Efficacy of daily intake of Lactobacillus casei Shirota on respiratory symptoms and influenza vaccination immune response: A randomized, double-blind, placebo-controlled trial in healthy elderly nursing home residents

Department of Primary and Interdisciplinary Care, University of Antwerp, Antwerp, Belgium.
American Journal of Clinical Nutrition (Impact Factor: 6.77). 03/2012; 95(5):1165-71. DOI: 10.3945/ajcn.111.026831
Source: PubMed


Age is associated with immune dysregulation, which results in an increased infection rate and reduced effectiveness of vaccination.
We assessed whether an intervention with Lactobacillus casei Shirota (LcS) in elderly nursing home residents reduced their susceptibility to respiratory symptoms and improved their immune response to influenza vaccination.
Between October 2007 and April 2008, a randomized, double-blind, placebo-controlled trial was conducted in 737 healthy people aged ≥ 65 y in 53 nursing homes in Antwerp, Belgium. Volunteers were randomly assigned to receive a probiotic (n = 375; 2 bottles of fermented milk that contained ≥ 6.5 × 10(9) live LcS/bottle) or a placebo (n = 362; similar drink with no bacteria) for 176 d. After 21 d, all subjects received an influenza vaccination. Primary outcome parameters were the number of days with respiratory symptoms, the probability of respiratory symptoms, and antiinfluenza antibody titer by hemagglutination inhibition after vaccination.
Univariate and multivariate modeling showed no effect of the probiotic on clinical outcome parameters. Generalized linear mixed modeling showed no effect of the probiotic itself on the probability of respiratory symptoms [OR of probiotic: 0.8715; 95% CI: 0.6168, 1.2887). No significant difference regarding the influenza-vaccination immune response was shown.
The results of this study show that daily consumption of a fermented milk drink that contains LcS has no statistically or clinically significant effect on the protection against respiratory symptoms. This trial was registered at as NCT00849277.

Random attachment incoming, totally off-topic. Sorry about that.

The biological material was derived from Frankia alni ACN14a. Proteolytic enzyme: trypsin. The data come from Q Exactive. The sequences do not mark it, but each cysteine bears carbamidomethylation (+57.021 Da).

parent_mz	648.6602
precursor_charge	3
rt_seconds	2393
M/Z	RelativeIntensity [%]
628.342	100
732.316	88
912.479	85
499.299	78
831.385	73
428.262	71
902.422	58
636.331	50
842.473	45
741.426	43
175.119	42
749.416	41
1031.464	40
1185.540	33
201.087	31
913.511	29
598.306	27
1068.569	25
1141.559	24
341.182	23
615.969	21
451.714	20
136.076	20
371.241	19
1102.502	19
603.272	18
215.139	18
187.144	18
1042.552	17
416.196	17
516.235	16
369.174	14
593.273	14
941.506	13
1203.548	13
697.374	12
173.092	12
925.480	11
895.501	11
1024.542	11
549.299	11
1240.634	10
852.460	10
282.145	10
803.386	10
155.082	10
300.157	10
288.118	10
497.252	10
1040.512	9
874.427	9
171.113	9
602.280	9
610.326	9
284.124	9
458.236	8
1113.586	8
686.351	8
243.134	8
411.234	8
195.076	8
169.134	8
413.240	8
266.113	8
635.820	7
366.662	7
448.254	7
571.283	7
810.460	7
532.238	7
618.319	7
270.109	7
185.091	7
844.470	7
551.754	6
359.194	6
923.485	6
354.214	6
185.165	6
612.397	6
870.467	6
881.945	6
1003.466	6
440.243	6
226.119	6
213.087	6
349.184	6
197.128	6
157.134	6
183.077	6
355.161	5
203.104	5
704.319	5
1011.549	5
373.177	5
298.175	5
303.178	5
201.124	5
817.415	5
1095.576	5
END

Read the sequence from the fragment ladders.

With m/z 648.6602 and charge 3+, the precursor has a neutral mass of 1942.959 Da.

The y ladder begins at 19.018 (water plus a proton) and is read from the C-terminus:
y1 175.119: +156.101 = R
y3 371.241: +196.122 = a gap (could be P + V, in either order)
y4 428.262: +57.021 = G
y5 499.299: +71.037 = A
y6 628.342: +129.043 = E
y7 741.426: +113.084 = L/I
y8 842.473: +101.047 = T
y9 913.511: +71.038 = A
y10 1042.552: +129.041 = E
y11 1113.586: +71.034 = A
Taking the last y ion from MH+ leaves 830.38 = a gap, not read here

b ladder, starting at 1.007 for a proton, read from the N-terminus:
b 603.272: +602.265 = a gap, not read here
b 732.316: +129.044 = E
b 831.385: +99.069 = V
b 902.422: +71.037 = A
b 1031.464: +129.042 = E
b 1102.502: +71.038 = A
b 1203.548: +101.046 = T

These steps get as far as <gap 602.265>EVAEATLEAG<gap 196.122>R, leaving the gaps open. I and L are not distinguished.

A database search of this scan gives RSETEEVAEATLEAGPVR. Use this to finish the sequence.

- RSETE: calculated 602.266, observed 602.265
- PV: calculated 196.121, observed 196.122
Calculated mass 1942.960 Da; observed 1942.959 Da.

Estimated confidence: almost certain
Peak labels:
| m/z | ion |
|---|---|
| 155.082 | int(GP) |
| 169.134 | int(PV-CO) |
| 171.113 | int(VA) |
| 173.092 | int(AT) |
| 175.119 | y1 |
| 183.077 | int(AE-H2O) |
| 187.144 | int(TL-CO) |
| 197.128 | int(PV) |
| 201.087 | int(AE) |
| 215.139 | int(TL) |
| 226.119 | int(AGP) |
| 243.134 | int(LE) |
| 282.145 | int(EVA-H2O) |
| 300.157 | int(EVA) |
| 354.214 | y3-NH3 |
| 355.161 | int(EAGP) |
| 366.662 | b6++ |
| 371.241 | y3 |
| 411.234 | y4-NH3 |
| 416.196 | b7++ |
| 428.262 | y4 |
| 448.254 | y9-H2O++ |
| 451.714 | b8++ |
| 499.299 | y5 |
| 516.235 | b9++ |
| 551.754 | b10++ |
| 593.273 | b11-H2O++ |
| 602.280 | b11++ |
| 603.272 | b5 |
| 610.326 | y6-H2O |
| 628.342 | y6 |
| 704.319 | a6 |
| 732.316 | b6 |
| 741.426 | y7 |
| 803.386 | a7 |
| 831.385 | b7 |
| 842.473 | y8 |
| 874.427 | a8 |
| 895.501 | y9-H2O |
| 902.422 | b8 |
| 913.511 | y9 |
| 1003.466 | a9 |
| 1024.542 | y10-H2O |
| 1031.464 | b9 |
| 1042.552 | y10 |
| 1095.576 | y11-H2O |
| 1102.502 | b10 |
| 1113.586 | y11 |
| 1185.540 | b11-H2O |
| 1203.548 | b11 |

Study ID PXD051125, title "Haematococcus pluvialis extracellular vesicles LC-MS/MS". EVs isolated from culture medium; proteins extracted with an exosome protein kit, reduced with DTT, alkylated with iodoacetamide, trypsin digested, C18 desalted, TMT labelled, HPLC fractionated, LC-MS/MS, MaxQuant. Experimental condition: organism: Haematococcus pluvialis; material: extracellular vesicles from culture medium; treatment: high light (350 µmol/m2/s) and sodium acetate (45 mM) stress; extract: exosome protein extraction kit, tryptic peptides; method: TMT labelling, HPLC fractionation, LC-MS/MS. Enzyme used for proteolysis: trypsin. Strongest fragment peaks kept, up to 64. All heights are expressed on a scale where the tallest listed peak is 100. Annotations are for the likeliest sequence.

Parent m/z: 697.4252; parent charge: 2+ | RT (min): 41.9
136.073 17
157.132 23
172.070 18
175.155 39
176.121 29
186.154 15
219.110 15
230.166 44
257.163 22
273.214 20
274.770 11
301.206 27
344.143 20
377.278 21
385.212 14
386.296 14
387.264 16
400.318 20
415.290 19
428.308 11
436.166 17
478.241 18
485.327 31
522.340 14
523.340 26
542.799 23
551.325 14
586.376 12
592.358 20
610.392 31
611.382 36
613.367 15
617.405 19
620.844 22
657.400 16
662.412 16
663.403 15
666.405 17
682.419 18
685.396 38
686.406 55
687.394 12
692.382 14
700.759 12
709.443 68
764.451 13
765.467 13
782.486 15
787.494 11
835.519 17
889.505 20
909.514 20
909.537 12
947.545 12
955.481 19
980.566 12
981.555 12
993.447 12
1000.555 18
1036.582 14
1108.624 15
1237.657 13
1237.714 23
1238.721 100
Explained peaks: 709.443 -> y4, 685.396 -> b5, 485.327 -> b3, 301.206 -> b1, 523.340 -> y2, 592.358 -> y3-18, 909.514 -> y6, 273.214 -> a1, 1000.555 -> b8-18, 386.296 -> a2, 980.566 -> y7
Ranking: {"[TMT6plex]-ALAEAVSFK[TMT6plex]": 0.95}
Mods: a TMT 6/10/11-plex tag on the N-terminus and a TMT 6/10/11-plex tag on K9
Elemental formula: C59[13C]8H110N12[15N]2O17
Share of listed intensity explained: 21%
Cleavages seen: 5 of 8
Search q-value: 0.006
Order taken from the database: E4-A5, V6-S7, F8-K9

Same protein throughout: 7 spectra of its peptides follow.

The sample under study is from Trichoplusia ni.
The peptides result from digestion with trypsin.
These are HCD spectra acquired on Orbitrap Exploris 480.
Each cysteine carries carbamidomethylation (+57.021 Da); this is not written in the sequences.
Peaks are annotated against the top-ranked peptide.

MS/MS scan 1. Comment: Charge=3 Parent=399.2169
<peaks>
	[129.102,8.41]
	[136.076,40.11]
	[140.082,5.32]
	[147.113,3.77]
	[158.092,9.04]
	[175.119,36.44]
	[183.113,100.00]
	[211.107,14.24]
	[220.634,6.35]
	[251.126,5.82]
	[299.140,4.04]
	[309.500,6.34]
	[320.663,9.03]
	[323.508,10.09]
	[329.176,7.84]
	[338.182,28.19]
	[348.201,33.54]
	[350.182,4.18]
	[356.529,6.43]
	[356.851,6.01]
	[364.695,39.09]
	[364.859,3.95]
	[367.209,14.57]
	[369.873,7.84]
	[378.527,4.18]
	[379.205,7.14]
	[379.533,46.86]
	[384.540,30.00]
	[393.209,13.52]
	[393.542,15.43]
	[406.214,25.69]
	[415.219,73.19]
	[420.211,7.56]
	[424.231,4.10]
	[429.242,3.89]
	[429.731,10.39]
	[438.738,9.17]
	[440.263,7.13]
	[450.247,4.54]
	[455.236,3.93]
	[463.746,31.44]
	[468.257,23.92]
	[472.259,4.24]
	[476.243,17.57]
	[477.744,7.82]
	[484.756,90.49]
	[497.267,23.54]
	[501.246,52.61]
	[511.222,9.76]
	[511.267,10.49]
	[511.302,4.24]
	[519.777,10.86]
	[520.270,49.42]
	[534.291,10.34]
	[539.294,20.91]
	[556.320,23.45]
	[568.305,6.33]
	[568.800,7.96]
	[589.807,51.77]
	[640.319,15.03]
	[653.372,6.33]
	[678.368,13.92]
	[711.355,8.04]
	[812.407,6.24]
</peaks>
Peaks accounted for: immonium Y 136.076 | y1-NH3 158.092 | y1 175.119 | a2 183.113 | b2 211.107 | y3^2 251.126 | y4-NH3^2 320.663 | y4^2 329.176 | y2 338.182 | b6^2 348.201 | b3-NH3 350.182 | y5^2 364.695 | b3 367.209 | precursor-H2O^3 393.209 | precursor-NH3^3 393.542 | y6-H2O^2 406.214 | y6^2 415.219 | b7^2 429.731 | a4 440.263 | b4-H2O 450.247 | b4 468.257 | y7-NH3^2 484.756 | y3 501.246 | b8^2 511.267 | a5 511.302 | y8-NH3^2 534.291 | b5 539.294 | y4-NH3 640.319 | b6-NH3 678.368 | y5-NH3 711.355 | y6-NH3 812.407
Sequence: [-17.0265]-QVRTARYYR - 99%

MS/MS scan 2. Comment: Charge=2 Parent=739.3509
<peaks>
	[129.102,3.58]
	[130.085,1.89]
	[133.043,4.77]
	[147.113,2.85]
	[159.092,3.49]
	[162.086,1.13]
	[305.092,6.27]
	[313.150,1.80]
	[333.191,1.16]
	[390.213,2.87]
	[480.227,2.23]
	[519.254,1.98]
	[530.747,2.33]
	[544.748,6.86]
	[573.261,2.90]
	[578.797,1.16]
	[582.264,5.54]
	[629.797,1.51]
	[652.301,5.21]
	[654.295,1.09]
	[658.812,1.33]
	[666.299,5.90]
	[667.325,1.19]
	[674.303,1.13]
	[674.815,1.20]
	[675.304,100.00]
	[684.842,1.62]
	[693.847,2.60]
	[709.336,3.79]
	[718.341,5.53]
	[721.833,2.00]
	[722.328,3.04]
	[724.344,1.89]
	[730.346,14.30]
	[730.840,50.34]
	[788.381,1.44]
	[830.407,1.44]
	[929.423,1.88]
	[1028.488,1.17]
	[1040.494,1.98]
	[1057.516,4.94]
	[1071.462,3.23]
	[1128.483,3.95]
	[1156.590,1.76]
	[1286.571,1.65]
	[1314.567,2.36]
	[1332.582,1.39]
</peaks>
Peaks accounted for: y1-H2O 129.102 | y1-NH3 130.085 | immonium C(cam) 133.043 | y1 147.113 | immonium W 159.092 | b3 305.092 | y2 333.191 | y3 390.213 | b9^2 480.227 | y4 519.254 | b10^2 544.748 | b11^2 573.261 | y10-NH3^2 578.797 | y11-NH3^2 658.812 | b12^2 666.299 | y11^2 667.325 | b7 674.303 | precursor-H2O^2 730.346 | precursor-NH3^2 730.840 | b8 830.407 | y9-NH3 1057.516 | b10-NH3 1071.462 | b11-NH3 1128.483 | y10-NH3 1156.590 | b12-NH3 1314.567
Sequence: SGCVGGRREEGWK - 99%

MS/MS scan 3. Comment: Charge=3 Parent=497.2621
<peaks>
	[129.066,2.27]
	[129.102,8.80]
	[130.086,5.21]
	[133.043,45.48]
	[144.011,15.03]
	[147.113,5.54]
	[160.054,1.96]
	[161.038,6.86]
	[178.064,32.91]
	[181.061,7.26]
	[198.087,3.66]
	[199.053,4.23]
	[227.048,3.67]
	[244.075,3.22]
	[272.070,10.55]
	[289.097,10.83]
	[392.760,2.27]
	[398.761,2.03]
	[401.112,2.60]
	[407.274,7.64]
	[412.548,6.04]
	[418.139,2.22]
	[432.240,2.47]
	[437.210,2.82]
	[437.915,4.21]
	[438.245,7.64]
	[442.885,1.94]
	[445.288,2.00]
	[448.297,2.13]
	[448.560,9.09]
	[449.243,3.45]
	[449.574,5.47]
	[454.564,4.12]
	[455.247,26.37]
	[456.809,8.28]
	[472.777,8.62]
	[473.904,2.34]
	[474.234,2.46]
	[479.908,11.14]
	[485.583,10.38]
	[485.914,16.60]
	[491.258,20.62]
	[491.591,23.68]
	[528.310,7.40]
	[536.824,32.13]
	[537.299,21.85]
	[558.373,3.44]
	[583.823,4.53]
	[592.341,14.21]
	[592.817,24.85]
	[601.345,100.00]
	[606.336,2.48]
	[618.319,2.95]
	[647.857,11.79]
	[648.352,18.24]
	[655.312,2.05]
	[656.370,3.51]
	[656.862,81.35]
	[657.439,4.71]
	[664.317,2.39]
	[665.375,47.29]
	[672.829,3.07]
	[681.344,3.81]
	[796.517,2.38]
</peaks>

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    • "Mañé et al. [23] showed significant trends in reducing infection incidence and mortality due to pneumonia in institutionalized elderly subjects treated with two Lactobacillus plantarum strains. Some trials showed that Lactobacillus and Bifidobacterium probiotics could increase influenza vaccination immune responses in the elderly24252627. Endospore formers such as Bacillus species are interesting because their spores resist the acid barrier of the stomach and are stable for long periods in commercial food products [28]. "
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    • "This is connected to the fact that the gut (or its associated lymphoid system, GALT) is the largest immunologically competent organ in the human body (de Vrese & Marteau, 2007;Eizaguirre et al., 2002). Probiotics are believed to positively influence the immune function (Ashraf, Vasiljevic, Day, Smith, & Donkor, 2014;Herrera, Salva, Villena, Barbieri, & Alvarez, 2013;Kim et al., 2015), and several studies reported immunomodulatory activity associated with LcS (Hori, Kiyoshima, Shida, & Yasui, 2001Matsuzaki, 1998;Nagao, Nakayama, Muto, & Okumura, 2000;Van Puyenbroeck et al., 2012). LcS is able to promote the innate immunity by increasing NK cell activity, and improves inflammatory status by an increasing IL-10/IL-12 ratio. "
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